HEALTH CARE COSTS: Employers Rally As Inflation Returns
The Wall Street Journal reported yesterday that big employers "are stepping up pressure on health maintenance organizations and health care providers to cut costs the way the rest of American industry has done." Employers' actions are being driven by "demands for steep rate increases" from health plans. The Journal noted that pharmacy "costs at some HMOs are rising at a 10% to 15% annual clip." Besides higher drug costs, HMOs say their rate hikes are in response to "higher hospital charges." But Jim Cubbin, executive director for health care initiatives at General Motors, said: "We're not just going to say, 'OK, we will pay your higher rates.'" According to the Journal, "corporate America [is] disillusioned by the failure of HMOs to keep a lid on medical costs," leading many employers to consider the idea of "direct contracting" to skirt HMOs and "buy services directly from hospitals and doctors" (White/Rundle, 5/19).
The Minnesota Experiment
"Here in the cradle of the managed-care revolution, the dragon of inflation is reviving with a vengeance" -- thus began the last installment in a Wall Street Journal series entitled, "Sick Business: The Resurgent Turmoil in Health Care." Appearing in yesterday's issue, the article focused on efforts by Minneapolis employers (through the Buyers Health Care Action Group) to halt health care inflation and improve quality. George Halvorson, CEO of HealthPartners, said: "We're going to see double-digit inflation in health care return. What we're seeing in Minnesota is beginning to happen in every other market in the country."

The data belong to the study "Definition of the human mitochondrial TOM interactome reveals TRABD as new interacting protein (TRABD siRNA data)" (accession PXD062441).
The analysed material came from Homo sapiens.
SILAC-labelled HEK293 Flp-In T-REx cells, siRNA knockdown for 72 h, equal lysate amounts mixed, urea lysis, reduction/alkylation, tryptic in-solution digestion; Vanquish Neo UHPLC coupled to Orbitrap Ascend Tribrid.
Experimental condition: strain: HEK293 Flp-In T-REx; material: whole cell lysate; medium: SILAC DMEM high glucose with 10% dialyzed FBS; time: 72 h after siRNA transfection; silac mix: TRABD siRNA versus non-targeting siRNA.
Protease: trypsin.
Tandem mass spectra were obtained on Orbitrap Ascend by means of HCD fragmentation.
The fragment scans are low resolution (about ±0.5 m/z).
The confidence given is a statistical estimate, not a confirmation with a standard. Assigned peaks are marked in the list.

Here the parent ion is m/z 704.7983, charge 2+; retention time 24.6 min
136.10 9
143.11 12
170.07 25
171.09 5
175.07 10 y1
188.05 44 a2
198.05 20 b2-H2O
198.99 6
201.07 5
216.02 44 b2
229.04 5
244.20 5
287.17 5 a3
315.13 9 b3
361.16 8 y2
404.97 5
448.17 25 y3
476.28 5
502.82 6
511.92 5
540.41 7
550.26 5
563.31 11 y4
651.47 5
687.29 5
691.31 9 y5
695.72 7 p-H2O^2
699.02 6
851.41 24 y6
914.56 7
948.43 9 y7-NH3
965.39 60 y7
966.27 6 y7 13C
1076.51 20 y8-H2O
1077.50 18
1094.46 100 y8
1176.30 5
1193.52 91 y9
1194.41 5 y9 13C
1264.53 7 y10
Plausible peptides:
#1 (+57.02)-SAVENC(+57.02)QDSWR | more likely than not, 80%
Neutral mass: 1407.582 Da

The article came to several conclusions about why health care costs are beginning to rise again nationwide. "The short answer is that HMOs concentrated too much on managing costs and not enough on managing actual care," the Journal reported. As health plans fought for market share, they entered into "bidding wars that resulted in artificially low rates to employers." In other words, the article reported, HMOs "forced down the prices charged by doctors and hospitals and made little headway altering the patterns of care that are the true drivers of cost. Now, in many markets, that short-term solution has run its course." But the Journal didn't lay all the blame on health plans, noting that the "trillion dollar health care machine is fueled by three seemingly immovable forces: consumer demand for free choice of doctors and access to the newest, best technology; innovative and market-savvy companies determined to invent and sell this technology; and doctors and medical centers eager to provide it -- for a fee." As the Journal reported, "In the face of these forces, the drive to contain costs is faltering all across the U.S." (Winslow, 5/19).